Today, I was told by someone that they hope I can put this behind me and get on with my life.

I wish it was that simple.

I spent a lot of time after Parker’s death talking about how I will always move forward, but I will never move on.

And I think that stands true for most trauma as well. I will keep moving forward, I will keep healing, but there will never be a finish line, a line where I say, this is behind me.

The trauma of my abuse growing up still shows up when I make myself smaller after hearing harsh words or a violent scene in a movie. The trauma of poverty shows up when I spend money incorrectly, and then panic at a low balance or overdrawn bank account. The trauma of hearing my son scream in the back of an ambulance shows up when I recoil at the sound of a siren. The trauma of the house fire shows up when I strongly react to an unplanned smell of smoke, or panic when a smoke alarm goes off.

The trauma of Parker’s death is there when I check that a loved one is still breathing.

And the trauma of my father’s death will live on in its own way.

My reaction will decrease, my tolerance will gain traction.

And I will forever be resilient.

But I will never get over all of these scars, and so many more.

It’s no wonder that I’m tired. This trauma just brings with it, the rest. Just like a new grief will bring up the old ones.

I wonder why these difficult things always find me. Always land at my feet.

I don’t think there’s some grand reason, but it’s hard not to think that I’ve done something wrong to deserve it.

People talk of my resilience as one of my biggest strengths. But my resilience was forged out of necessity. I have to stand up one more time than I get knocked down, no matter how often I get knocked down.

And each time it’s both a little harder, and a little easier to stand back up.

It’s harder because I’m exhausted from repeating this same pattern, through no fault of my own.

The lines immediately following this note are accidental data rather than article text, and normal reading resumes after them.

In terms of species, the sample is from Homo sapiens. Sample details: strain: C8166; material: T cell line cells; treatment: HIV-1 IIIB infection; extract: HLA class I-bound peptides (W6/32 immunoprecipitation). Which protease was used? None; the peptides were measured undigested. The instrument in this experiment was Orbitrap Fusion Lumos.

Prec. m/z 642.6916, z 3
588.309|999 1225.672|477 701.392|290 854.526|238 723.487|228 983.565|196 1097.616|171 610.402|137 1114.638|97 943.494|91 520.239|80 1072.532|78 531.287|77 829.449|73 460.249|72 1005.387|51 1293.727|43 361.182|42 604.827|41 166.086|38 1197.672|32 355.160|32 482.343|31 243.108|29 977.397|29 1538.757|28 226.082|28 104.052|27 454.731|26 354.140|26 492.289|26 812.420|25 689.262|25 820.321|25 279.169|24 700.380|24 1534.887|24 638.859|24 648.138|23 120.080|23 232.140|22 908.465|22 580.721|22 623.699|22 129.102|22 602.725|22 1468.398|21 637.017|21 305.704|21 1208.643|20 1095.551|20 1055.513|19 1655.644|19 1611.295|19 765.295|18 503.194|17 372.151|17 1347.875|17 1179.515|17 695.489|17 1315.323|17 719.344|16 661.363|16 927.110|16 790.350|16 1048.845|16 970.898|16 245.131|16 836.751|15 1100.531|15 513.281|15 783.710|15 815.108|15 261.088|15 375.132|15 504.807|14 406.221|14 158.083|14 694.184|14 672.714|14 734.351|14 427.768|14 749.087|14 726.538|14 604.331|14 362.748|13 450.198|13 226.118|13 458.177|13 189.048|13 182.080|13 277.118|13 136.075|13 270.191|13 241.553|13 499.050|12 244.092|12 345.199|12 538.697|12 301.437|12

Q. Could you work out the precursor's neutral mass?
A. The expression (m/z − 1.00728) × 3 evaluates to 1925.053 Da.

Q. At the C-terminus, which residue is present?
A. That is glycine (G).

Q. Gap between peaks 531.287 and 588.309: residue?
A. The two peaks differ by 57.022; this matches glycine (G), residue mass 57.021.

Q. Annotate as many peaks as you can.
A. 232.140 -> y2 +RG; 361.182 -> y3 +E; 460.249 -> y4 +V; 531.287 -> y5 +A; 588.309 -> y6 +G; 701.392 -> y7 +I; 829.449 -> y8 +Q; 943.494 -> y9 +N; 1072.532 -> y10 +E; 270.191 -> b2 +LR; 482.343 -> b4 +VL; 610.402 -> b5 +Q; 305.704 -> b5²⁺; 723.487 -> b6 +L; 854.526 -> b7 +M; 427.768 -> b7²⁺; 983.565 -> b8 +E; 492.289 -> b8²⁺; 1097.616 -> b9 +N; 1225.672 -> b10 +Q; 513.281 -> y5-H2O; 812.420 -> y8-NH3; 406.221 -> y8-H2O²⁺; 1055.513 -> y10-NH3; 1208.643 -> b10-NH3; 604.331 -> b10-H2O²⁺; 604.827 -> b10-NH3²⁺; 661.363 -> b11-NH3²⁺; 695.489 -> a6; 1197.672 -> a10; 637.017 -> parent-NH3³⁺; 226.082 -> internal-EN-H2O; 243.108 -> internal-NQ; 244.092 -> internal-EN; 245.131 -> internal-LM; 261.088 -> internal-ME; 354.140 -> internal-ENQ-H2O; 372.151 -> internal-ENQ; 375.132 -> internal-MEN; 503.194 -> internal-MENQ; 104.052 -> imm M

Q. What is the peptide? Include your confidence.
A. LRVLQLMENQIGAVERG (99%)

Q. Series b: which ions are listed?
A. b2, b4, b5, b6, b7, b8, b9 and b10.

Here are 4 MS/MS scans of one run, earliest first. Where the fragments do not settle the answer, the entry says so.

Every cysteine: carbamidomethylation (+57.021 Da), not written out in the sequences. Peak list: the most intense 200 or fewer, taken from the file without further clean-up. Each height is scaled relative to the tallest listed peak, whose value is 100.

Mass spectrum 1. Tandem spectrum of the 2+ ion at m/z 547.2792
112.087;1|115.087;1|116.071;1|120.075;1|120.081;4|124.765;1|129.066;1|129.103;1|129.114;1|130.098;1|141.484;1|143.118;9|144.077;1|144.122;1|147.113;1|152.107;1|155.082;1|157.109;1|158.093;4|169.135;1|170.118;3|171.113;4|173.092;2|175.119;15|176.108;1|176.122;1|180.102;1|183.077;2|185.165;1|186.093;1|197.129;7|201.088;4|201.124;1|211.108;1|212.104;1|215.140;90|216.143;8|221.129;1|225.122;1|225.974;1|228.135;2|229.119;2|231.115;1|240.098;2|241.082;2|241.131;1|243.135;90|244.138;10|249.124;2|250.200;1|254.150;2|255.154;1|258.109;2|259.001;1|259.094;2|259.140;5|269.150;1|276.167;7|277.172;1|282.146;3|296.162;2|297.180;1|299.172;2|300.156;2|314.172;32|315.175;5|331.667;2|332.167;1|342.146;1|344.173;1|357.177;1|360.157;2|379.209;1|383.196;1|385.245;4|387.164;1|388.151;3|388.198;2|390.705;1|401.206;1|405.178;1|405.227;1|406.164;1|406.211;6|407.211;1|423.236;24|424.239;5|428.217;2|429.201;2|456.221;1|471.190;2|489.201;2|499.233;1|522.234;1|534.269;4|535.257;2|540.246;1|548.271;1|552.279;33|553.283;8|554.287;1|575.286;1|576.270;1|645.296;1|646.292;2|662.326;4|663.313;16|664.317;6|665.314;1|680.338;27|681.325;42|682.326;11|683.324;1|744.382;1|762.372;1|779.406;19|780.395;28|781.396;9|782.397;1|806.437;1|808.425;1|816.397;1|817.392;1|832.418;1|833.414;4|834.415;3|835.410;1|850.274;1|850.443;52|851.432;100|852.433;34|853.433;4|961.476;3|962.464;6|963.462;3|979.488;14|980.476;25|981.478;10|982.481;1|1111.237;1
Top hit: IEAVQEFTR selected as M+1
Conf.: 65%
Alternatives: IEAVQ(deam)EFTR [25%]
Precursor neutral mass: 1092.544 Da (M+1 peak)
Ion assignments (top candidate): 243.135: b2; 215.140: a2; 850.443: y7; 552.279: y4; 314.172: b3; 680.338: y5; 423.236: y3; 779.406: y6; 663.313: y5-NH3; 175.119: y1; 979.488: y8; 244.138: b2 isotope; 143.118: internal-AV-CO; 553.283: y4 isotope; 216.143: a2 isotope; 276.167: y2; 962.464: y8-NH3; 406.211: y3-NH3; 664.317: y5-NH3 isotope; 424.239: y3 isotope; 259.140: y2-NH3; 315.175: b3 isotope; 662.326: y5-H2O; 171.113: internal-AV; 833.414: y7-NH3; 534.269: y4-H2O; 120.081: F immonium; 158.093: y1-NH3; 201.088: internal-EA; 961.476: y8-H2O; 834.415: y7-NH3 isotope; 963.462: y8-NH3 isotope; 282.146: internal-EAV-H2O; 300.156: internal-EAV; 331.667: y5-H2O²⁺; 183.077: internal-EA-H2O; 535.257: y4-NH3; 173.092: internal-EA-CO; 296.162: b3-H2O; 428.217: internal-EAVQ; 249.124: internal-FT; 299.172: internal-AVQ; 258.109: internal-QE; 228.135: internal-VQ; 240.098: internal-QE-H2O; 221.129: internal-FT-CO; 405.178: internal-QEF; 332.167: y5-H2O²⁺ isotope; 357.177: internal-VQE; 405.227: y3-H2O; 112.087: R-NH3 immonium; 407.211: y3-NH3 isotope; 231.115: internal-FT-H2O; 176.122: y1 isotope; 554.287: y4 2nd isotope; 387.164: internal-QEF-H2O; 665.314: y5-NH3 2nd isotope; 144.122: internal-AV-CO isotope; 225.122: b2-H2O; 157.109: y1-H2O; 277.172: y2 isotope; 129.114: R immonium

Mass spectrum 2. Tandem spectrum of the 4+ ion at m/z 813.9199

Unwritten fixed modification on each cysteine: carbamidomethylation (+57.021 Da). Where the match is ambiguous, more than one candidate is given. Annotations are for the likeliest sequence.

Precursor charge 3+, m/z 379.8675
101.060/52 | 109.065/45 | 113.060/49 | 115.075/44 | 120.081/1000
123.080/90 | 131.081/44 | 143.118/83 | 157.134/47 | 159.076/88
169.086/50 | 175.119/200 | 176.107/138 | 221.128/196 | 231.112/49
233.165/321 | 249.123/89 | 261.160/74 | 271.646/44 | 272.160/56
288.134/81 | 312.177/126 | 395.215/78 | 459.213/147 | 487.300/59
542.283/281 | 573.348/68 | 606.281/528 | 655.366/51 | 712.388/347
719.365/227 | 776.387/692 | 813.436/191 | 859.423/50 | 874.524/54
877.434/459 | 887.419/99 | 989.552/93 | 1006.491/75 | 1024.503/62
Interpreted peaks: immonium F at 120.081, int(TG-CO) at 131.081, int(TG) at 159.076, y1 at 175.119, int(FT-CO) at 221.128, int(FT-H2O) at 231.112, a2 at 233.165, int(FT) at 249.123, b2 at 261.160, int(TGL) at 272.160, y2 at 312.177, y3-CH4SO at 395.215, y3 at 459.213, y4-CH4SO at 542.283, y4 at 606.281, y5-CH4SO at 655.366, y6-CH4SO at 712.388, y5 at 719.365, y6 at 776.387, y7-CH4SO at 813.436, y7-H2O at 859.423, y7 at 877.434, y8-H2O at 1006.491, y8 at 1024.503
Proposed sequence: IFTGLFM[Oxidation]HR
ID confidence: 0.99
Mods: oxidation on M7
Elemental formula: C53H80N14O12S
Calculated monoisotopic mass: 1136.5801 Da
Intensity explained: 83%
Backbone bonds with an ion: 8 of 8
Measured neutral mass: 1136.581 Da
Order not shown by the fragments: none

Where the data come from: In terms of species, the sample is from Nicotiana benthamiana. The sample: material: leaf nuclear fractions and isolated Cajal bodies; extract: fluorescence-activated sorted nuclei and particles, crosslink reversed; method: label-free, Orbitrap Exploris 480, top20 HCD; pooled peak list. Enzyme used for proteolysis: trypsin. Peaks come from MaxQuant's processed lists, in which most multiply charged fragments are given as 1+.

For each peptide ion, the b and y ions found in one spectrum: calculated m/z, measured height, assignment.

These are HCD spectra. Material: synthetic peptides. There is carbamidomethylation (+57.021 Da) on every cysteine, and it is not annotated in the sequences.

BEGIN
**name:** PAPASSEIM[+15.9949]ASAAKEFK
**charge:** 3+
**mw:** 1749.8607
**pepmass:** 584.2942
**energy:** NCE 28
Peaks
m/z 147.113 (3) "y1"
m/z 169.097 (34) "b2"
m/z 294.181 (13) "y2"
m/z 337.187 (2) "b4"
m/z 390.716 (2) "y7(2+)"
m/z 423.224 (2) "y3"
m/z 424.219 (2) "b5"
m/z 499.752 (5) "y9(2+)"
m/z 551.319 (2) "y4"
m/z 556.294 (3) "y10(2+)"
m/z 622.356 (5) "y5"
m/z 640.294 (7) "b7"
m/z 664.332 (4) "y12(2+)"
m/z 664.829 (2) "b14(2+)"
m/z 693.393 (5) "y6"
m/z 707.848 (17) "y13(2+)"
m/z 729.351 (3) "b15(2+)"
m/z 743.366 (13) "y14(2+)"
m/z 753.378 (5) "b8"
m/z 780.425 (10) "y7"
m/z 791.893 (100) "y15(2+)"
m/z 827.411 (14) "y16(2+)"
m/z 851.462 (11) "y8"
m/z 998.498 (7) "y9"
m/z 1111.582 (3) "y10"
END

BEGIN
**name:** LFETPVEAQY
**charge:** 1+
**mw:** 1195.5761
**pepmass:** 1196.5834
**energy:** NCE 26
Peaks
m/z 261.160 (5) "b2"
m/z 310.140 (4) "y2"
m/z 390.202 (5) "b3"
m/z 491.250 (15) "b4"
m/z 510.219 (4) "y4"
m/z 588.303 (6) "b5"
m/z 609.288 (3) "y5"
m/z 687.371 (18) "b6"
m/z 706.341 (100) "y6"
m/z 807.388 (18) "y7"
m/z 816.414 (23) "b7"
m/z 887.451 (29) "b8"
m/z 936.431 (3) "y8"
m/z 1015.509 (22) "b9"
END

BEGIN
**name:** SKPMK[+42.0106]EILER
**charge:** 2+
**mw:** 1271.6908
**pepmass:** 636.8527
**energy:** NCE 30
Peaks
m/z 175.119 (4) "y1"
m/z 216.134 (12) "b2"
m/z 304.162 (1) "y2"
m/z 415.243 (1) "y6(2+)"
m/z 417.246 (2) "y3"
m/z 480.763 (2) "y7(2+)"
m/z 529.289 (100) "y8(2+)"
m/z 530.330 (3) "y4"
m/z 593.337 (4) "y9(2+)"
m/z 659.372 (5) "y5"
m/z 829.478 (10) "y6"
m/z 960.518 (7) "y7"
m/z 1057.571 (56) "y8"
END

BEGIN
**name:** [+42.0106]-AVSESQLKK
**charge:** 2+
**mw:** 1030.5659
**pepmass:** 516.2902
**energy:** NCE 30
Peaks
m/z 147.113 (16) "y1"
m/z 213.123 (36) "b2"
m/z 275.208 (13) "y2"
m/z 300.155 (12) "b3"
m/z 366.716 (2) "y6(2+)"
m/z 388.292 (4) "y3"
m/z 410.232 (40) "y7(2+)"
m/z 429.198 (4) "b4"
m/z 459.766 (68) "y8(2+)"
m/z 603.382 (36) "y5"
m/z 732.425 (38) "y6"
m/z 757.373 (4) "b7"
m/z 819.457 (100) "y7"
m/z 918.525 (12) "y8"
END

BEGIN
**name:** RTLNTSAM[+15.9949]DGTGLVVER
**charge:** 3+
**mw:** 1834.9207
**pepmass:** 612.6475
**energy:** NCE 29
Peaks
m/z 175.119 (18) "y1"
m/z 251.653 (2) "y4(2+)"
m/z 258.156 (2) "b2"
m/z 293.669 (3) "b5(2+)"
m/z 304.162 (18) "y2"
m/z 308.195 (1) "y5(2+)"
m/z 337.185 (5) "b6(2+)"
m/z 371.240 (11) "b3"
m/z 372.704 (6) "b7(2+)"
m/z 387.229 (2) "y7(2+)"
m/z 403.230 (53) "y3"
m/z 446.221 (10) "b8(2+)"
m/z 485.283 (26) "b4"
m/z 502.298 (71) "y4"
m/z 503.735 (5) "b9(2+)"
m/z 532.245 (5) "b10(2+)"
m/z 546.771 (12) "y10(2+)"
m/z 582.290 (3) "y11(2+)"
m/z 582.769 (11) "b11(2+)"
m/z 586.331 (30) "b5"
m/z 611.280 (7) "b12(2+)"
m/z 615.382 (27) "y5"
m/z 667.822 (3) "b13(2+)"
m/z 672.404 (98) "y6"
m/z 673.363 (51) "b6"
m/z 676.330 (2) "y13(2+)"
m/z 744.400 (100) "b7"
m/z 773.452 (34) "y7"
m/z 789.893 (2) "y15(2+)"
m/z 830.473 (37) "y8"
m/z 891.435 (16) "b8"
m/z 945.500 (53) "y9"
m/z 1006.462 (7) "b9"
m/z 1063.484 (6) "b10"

But it’s easier because I’m just using muscles that I’ve already used. I know how to stand back up, I know what help to reach for, I know which parts I have to do on my own.

I know that the sleepless nights and the napping all day will pass.

I know I’ll get back to work eventually.

And I know I’m strong enough to do this again.

And there may be an again after this.

And after that.

And I will never be ready for it when it comes, it will always catch me off guard as trauma often does.

But I will always stand back up.

Still a Widow

This is a Really Real Widow Post.

I wonder how she’d be handling this?

We didn’t leave the house for weeks at a time when we were at our worst, but I still wonder how Parker would have reacted to a pandemic and social distancing?

How would she have reacted when we lived in florida and we were close to her friends? Would that have made a difference? We were pretty isolated up here anyway, we didn’t really spend time with anyone.

How would she have calmed my fears? What jokes would she have made? Would she have broken down?

She was always the stronger one from the outside looking in.

What foods would she want, knowing we needed to shop as little as possible? Which comfort meals would she want me to cook?

What kind of order would she need around the house?

We were used to being in the same space all of the time. That was our normal. Neither of us could work most of the time, neither of us had lives outside of our home. We were inseparable to a fault. That would have come in handy right now.

I also wonder how horrible this would have been if we lived in the homeless shelter while this was happening?

What precautions are they putting in place?

How scary is it there right now, knowing that this could infect the entire shelter in a matter of days? So many vulnerable people in such a small space.

I’m so thankful my life is where it’s at right now. I’m glad I live in my own space. I’m glad I can buy groceries. I’m glad I don’t have to worry about keeping the lights on.

I’m thankful she’s missing this particular part of life. I’m glad she doesn’t have to struggle through this. She doesn’t have to be afraid that her mom will get sick, or her aunts. She doesn’t have to worry about losing a friend or loved one.

Widowhood is in every facet of my life. It’s always there, quietly whispering. It’s here too. It’s in the middle of a worldwide crisis. It’s in the middle of social distancing. It’s in the middle of a pandemic.

It’s always with me, and it makes me wonder.

How Far I’ve Really Come

This starts as a Really Real Mental Health Post.

And ends as a Really Real Widow Post.